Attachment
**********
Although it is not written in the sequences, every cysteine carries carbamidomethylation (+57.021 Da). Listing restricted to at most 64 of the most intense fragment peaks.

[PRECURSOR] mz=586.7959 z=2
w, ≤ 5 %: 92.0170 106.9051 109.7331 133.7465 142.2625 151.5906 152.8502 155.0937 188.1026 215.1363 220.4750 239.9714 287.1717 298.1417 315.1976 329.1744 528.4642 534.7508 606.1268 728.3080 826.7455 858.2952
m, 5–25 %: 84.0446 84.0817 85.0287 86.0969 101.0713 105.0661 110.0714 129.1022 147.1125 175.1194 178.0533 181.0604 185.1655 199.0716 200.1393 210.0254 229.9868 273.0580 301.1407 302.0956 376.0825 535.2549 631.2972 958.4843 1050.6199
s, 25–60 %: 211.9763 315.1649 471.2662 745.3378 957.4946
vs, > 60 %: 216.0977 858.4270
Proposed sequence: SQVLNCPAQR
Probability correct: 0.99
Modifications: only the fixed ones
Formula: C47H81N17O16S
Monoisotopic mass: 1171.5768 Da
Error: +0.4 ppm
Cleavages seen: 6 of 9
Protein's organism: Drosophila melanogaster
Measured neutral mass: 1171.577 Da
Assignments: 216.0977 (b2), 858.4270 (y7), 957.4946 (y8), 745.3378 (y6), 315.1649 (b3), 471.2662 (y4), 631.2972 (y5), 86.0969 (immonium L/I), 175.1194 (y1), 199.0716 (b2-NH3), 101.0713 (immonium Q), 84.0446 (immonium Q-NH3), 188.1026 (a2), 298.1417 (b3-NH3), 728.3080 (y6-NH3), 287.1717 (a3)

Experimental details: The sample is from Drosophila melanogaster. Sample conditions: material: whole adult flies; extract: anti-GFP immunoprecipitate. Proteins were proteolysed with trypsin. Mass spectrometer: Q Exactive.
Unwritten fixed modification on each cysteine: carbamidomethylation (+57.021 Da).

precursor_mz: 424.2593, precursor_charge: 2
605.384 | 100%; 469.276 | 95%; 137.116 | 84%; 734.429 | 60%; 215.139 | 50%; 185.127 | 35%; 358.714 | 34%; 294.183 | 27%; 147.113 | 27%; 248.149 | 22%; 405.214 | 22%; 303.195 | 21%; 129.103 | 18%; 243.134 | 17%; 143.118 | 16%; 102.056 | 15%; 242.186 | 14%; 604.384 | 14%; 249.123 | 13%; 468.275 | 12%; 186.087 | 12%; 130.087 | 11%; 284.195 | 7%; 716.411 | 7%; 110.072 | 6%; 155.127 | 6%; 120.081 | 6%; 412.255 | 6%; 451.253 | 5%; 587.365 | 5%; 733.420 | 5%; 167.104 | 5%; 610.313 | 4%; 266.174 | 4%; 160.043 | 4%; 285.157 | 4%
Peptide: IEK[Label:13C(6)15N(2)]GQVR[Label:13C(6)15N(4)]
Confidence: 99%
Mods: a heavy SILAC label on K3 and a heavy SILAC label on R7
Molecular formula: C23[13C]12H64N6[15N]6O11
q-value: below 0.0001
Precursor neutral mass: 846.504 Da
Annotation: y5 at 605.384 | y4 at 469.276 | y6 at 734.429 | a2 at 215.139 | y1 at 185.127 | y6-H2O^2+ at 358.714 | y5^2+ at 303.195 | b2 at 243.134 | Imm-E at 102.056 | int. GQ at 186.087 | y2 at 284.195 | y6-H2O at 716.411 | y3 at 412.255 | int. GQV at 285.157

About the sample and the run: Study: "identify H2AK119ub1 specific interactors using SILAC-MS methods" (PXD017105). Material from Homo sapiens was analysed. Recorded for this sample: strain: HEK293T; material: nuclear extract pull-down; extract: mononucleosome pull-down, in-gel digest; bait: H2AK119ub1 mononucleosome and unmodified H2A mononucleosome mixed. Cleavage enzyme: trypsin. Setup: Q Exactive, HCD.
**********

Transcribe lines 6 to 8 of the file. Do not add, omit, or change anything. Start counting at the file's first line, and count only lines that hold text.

vs, > 60 %: 216.0977 858.4270
Proposed sequence: SQVLNCPAQR
Probability correct: 0.99